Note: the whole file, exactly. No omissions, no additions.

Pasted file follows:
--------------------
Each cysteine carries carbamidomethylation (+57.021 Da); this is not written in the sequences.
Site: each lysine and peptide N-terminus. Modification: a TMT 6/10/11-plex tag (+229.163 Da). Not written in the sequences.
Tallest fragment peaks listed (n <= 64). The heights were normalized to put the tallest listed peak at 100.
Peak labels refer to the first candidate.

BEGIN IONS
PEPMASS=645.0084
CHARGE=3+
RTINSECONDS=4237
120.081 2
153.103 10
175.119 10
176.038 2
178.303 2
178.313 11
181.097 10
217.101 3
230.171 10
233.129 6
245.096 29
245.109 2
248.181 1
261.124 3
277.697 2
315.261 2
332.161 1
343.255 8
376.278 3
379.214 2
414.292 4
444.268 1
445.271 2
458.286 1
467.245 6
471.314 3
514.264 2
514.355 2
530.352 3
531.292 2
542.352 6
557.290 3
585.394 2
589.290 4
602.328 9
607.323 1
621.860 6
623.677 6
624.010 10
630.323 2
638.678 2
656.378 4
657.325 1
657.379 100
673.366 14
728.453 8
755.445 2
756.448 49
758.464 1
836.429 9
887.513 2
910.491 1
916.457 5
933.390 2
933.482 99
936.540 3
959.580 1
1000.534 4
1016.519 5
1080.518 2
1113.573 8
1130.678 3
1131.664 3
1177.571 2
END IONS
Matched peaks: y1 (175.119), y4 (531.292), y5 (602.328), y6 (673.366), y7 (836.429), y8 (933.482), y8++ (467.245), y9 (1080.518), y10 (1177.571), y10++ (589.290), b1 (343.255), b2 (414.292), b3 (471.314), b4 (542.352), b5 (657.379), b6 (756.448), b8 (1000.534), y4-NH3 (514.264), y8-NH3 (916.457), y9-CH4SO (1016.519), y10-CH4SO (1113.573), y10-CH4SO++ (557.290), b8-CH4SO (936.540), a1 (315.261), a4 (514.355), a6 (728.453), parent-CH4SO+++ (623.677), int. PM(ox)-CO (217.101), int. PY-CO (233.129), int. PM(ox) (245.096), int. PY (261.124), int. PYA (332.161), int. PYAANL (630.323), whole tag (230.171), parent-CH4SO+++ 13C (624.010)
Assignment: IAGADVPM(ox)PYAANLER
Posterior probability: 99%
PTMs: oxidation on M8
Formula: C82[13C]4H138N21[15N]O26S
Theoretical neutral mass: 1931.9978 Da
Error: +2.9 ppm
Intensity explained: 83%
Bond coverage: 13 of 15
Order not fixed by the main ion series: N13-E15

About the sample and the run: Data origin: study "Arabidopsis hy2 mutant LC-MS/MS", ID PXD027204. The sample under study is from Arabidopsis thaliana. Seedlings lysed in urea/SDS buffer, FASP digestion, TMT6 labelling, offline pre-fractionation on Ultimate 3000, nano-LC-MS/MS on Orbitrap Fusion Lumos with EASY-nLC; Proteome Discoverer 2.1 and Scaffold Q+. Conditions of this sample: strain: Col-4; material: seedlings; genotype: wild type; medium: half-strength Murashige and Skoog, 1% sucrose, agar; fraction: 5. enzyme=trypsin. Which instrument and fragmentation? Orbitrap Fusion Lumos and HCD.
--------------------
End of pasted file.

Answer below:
Each cysteine carries carbamidomethylation (+57.021 Da); this is not written in the sequences.
Site: each lysine and peptide N-terminus. Modification: a TMT 6/10/11-plex tag (+229.163 Da). Not written in the sequences.
Tallest fragment peaks listed (n <= 64). The heights were normalized to put the tallest listed peak at 100.
Peak labels refer to the first candidate.

BEGIN IONS
PEPMASS=645.0084
CHARGE=3+
RTINSECONDS=4237
120.081 2
153.103 10
175.119 10
176.038 2
178.303 2
178.313 11
181.097 10
217.101 3
230.171 10
233.129 6
245.096 29
245.109 2
248.181 1
261.124 3
277.697 2
315.261 2
332.161 1
343.255 8
376.278 3
379.214 2
414.292 4
444.268 1
445.271 2
458.286 1
467.245 6
471.314 3
514.264 2
514.355 2
530.352 3
531.292 2
542.352 6
557.290 3
585.394 2
589.290 4
602.328 9
607.323 1
621.860 6
623.677 6
624.010 10
630.323 2
638.678 2
656.378 4
657.325 1
657.379 100
673.366 14
728.453 8
755.445 2
756.448 49
758.464 1
836.429 9
887.513 2
910.491 1
916.457 5
933.390 2
933.482 99
936.540 3
959.580 1
1000.534 4
1016.519 5
1080.518 2
1113.573 8
1130.678 3
1131.664 3
1177.571 2
END IONS
Matched peaks: y1 (175.119), y4 (531.292), y5 (602.328), y6 (673.366), y7 (836.429), y8 (933.482), y8++ (467.245), y9 (1080.518), y10 (1177.571), y10++ (589.290), b1 (343.255), b2 (414.292), b3 (471.314), b4 (542.352), b5 (657.379), b6 (756.448), b8 (1000.534), y4-NH3 (514.264), y8-NH3 (916.457), y9-CH4SO (1016.519), y10-CH4SO (1113.573), y10-CH4SO++ (557.290), b8-CH4SO (936.540), a1 (315.261), a4 (514.355), a6 (728.453), parent-CH4SO+++ (623.677), int. PM(ox)-CO (217.101), int. PY-CO (233.129), int. PM(ox) (245.096), int. PY (261.124), int. PYA (332.161), int. PYAANL (630.323), whole tag (230.171), parent-CH4SO+++ 13C (624.010)
Assignment: IAGADVPM(ox)PYAANLER
Posterior probability: 99%
PTMs: oxidation on M8
Formula: C82[13C]4H138N21[15N]O26S
Theoretical neutral mass: 1931.9978 Da
Error: +2.9 ppm
Intensity explained: 83%
Bond coverage: 13 of 15
Order not fixed by the main ion series: N13-E15

About the sample and the run: Data origin: study "Arabidopsis hy2 mutant LC-MS/MS", ID PXD027204. The sample under study is from Arabidopsis thaliana. Seedlings lysed in urea/SDS buffer, FASP digestion, TMT6 labelling, offline pre-fractionation on Ultimate 3000, nano-LC-MS/MS on Orbitrap Fusion Lumos with EASY-nLC; Proteome Discoverer 2.1 and Scaffold Q+. Conditions of this sample: strain: Col-4; material: seedlings; genotype: wild type; medium: half-strength Murashige and Skoog, 1% sucrose, agar; fraction: 5. enzyme=trypsin. Which instrument and fragmentation? Orbitrap Fusion Lumos and HCD.